Eulerian and Lagrangian Measurements of Water Flow and Residence Time in a Fringing Coral Reef Embayment

Monday, 15 December 2014
Curt Daron Storlazzi1, Alex M Messina2, Olivia M Cheriton1 and Trent W Biggs3, (1)USGS Pacific Science Ctr, Santa Cruz, CA, United States, (2)San Diego State University, Department of Geography, San Diego, CA, United States, (3)San Diego State University, San Diego, CA, United States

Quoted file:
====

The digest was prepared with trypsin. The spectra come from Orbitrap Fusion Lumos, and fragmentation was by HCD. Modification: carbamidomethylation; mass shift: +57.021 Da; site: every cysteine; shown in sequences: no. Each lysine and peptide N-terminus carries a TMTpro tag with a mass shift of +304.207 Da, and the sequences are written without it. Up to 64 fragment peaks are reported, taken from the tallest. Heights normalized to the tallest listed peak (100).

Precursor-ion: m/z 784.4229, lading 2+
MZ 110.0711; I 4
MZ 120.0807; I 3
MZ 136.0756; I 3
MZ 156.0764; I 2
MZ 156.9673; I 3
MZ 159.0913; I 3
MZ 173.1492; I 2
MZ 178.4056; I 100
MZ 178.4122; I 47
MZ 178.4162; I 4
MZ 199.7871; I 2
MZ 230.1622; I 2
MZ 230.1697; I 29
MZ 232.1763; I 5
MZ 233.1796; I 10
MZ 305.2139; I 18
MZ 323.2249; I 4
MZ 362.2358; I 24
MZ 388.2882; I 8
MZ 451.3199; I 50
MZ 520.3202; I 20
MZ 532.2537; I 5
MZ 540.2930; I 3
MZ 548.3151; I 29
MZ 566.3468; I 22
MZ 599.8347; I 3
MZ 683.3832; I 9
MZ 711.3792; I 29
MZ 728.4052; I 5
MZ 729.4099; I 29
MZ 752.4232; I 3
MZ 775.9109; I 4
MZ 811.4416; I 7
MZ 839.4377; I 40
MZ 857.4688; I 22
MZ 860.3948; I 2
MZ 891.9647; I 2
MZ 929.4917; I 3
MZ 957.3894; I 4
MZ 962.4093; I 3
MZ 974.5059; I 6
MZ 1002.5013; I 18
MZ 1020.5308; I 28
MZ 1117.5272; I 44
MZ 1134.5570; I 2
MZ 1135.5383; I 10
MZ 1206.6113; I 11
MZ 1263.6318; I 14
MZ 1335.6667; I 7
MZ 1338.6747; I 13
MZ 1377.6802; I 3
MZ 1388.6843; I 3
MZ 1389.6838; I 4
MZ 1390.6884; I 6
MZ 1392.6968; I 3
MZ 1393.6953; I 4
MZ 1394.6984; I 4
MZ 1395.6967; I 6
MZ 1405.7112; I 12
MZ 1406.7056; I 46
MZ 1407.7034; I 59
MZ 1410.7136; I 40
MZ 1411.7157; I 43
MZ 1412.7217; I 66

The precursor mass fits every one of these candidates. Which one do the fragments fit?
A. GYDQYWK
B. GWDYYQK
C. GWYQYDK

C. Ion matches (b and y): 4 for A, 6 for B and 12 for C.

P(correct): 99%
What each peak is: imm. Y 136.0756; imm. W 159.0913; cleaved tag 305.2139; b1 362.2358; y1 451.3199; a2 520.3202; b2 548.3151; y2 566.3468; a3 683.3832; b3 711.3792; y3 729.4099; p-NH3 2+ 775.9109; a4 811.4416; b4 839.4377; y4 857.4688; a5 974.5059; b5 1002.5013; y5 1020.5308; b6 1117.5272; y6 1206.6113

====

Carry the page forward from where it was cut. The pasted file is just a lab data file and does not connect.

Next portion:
Hydrodynamic processes on coral reefs are important for nutrient cycling, larval dispersal, temperature variability, and understanding the impacts of terrestrial sediment, nutrients, and contaminants from adjacent impaired watersheds on coral reef ecosystems. Our goal was to understand the spatial and temporal variability in flow velocities and the associated residence time of water in the fringing coral reef flat-lined embayment of Faga’alu, on the island of Tutuila in American Samoa. To accomplish this, data from three bottom-mounted acoustic current profilers and 102 individual Lagrangian ocean surface current drifter deployments (5 drifters x 21 deployments) were combined with meteorologic data and numerical wave model results. These data and model results, collected over nine days, made it possible to evaluate the relative contribution of tidal, wind, and wave forcing on the flow patterns. The high number of drifter deployments made it possible for the velocity data to be binned into 100 m x 100 m grid cells and the resulting residence times computed for the different sets of forcing conditions. Cumulative progressive vectors calculated from the acoustic current profilers closely matched the tracks from concurrently deployed surface current drifters, showing the applicability of this hybrid Lagrangian-Eulerian measurement scheme to understand flow patterns in this geomorphically complex embayment. The bay-wide man current speeds (residence times) varied from 1-37 cm/s (2.78-0.08 hr), 1-36 cm/s (2.78-0.08 hr), and 5-64 cm/s (0.56-0.04 hr) under tidal, wind, and wave forcing, respectively; the highest speeds (shortest residence times) were measured on the outer reef flat closest to where waves were breaking on the reef crest and were slowest (longest) over the inner reef flat close to shore and deep in the embayment.